THE NIST 800-171 Compliance

NIST stands for National Institute of Standards and Technology. NIST 800-171 Compliance was established after FISM (Federal Information Security Management Act) was passed in 2003.It is a unit of US Commerce Department. It promotes and maintains measurements standards. The National Institute of Standards and Technology (NIST) created Special Publication 800-171 to help protect Controlled Unclassified Information (CUI).Its goal was to protect the Legal information of Business man, citizens, and government. The NIST is a key resources for technological advancement and security at many of the country’s most innovative organizations. As such NIST 800-171 Compliance standards and guidelines has become a top priority in many high tech industries today.

A Definition of NIST 800-171 Compliance

The National Institute of Standards and Technology is non-regulatory government agency that develops technology, merits, and standards to drive innovation and economic competitiveness at U.S based organizations in the science and technology industry. As part of this effort, NIST produces standards and guidelines to help agencies meet the requirements of Federal Information Security Management Act (FISMA). NIST also assists those agencies in protecting their information and information System though cost effective programs. Specially, develops Federal Information Processing Standards (FIPS) in congruence with FISMA. The Secretary of Commerce approves FIPS, with which Federal agencies must comply federal agencies may not waive the use of standards. NIST also provides guidance documents and recommendations through its Special Publications. The Officer Management and Budget (OMB) policies require that agencies must comply with NIST guidance, unless they are national security programs and systems.

NIST 800-171 Compliance at a Glance

Generally speaking, NIST guidance provides the set of standards for recommended security controls for information system at federal agencies. These standards are endorsed by the government, and companies comply with NIST standards because they encompass security best practice controls across a range of industries an- example widely adopted NIST 800-171 Compliance standards is the NIST Cybersecurity Framework. NIST standards are based on best practices from several security documents, organizations, and publications, and are designed as a framework for federal agencies and programs requiring stringent security measures.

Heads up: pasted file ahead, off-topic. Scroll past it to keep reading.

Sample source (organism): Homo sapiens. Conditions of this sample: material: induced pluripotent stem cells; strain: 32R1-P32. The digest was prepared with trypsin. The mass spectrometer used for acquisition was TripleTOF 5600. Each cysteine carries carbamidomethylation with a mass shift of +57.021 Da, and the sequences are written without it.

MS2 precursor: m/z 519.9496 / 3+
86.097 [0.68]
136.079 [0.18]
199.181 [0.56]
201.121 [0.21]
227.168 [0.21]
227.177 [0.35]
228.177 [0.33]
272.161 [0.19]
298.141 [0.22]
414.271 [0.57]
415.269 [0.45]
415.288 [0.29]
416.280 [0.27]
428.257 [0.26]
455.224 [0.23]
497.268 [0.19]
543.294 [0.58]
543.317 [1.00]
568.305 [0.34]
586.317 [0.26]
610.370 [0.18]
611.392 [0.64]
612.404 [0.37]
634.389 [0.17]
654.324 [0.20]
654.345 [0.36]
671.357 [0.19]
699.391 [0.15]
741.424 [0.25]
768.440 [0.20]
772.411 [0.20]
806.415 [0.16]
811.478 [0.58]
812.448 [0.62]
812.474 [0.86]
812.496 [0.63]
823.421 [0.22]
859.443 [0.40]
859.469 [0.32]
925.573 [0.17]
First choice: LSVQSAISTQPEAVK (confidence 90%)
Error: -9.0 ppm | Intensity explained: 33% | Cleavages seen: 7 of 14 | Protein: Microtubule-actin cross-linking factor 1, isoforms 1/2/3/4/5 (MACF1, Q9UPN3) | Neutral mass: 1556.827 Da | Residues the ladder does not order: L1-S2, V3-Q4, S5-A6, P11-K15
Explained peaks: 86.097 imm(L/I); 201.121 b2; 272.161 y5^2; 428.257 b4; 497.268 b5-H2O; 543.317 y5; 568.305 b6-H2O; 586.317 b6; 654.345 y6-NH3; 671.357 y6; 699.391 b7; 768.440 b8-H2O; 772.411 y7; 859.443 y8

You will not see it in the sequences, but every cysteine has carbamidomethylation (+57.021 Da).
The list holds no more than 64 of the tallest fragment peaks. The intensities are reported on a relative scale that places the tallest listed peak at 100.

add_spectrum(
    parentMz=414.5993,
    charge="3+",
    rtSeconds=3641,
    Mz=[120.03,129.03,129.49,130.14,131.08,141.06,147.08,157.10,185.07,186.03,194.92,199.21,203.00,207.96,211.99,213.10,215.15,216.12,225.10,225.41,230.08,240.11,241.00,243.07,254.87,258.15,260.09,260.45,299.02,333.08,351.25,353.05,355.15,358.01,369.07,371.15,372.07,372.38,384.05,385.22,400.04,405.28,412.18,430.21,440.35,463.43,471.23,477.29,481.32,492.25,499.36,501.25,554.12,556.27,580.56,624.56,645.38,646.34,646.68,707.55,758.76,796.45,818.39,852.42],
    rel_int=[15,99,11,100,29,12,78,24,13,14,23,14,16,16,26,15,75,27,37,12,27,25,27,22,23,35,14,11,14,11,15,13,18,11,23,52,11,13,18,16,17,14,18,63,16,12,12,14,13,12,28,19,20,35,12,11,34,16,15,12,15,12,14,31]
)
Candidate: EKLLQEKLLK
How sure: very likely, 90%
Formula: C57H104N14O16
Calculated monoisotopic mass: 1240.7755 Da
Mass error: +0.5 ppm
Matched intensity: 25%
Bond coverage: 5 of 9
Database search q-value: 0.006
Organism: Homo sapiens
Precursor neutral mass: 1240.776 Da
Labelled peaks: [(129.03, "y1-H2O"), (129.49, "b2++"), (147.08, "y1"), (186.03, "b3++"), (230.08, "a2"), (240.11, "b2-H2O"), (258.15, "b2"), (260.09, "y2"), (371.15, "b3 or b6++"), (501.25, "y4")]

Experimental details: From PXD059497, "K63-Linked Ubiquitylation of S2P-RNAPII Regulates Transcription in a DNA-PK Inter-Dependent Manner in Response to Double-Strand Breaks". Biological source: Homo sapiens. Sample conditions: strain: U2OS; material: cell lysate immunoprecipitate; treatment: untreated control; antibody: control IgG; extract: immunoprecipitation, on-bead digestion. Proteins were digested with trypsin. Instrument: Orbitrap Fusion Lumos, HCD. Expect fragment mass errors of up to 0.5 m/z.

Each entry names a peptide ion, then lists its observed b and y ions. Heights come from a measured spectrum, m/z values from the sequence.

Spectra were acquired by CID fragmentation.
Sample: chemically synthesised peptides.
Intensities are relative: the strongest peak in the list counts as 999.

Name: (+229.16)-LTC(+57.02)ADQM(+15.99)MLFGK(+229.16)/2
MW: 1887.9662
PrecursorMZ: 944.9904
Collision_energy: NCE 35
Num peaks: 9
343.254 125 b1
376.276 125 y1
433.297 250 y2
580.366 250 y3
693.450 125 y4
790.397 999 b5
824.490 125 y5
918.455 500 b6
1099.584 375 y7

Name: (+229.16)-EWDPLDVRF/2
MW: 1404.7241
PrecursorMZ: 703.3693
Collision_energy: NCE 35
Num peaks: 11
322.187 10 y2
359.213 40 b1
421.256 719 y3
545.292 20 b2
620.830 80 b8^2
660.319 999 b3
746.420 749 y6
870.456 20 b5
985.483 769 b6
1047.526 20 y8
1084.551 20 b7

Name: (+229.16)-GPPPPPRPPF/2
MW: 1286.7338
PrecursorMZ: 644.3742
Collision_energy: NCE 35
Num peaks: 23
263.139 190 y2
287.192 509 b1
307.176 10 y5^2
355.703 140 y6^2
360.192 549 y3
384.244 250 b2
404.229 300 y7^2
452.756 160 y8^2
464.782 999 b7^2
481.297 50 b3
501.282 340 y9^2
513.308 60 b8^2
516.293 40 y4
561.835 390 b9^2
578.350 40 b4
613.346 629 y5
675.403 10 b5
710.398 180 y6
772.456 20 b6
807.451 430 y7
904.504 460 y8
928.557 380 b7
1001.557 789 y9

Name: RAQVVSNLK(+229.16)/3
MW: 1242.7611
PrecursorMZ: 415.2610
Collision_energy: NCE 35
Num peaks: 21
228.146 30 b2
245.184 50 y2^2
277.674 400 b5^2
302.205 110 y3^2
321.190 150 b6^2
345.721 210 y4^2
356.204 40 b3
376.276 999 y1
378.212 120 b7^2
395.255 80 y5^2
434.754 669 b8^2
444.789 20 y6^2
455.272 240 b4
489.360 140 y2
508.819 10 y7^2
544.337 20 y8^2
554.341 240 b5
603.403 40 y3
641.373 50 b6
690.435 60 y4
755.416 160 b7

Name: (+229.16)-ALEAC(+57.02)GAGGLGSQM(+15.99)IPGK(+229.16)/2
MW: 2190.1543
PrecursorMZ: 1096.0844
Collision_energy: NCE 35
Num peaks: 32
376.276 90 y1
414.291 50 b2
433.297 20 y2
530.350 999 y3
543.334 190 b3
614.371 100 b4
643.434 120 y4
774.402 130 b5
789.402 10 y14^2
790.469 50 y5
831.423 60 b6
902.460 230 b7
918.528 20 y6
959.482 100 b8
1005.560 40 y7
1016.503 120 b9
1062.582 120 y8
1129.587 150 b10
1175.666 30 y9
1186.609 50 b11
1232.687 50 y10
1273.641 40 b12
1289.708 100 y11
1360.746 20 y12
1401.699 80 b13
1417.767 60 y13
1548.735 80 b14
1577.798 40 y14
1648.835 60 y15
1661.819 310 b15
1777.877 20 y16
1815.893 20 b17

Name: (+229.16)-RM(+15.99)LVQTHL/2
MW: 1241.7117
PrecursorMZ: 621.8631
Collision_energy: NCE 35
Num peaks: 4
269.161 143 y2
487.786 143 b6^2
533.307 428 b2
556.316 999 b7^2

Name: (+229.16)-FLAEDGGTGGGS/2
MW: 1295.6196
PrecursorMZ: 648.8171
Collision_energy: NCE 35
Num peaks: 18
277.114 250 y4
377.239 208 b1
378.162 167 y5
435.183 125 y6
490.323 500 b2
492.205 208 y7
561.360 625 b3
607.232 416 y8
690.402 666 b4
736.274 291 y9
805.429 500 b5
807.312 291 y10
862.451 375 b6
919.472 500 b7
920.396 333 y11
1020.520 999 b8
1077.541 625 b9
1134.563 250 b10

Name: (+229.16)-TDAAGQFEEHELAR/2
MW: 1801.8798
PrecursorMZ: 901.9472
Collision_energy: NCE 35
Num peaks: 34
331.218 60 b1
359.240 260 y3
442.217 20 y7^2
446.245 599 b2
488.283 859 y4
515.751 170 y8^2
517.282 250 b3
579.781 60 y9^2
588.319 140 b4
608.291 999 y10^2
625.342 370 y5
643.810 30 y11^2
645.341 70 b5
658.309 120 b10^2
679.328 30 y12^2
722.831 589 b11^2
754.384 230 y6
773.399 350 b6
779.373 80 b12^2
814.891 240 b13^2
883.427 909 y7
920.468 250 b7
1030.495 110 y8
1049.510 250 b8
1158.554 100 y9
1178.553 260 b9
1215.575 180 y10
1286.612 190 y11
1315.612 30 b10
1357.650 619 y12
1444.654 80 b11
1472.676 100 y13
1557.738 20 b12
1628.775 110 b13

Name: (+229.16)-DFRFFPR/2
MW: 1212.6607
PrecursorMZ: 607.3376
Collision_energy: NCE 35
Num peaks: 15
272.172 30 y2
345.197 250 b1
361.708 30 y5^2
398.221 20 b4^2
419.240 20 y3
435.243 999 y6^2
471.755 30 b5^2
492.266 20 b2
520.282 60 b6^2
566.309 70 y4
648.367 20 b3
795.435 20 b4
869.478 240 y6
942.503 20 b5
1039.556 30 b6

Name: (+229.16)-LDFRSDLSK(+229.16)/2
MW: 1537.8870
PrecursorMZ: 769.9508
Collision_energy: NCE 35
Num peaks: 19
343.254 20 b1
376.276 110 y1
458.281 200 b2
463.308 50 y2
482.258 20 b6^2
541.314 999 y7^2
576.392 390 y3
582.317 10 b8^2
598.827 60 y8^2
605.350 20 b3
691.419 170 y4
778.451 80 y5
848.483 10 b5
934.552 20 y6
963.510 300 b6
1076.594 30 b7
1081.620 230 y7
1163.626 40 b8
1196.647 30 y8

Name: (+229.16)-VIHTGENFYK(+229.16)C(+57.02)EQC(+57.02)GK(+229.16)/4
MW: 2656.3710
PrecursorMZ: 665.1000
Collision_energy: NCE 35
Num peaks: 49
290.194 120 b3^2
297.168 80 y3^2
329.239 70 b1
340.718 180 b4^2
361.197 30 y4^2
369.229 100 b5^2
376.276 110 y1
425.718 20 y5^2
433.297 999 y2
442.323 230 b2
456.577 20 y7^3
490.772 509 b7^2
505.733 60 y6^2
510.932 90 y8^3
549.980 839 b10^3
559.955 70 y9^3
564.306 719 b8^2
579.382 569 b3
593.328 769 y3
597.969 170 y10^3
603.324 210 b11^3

In many case complying with NIST guidelines and recommendations will help federal agencies ensure compliance with order regulations, such as HIPAA, FISMA, or SOX. NIST guideline are often developed to help agencies meet specific regulatory compliance requirements NIST has outlined nine steps for NIST 800-171 compliance:

  • Categorize the data and information you need to protect
  • Develop a baseline for the minimum controls required to protect that information
  • Conduct risk assessments to refine your baseline controls
  • Document your baseline controls in a written security plan
  • Roll out security controls to your information systems
  • Once implemented, monitor performance to measure the efficacy of security controls
  • Determine agency-level risk based on your assessment of security controls
  • Authorize the information system for processing
  • Continuously monitor your security controls

NIST 800-171 Compliance Benefits

The initial benefit of NIST 800-171 Compliance is that it helps to ensure an organizations infrastructure is secure. NIST also lays the foundational protocol for companies to follow when achieving compliance with specific regulations such as HIPAA or FISMA. It’s important to keep in mind, however that complying with NIST is not a complete assurance that your data is secure. That’s why NIST guidelines begin by telling companies to inventory their cyber assets using a value-based approach, in order to find their most sensitive data and prioritize protection efforts around it.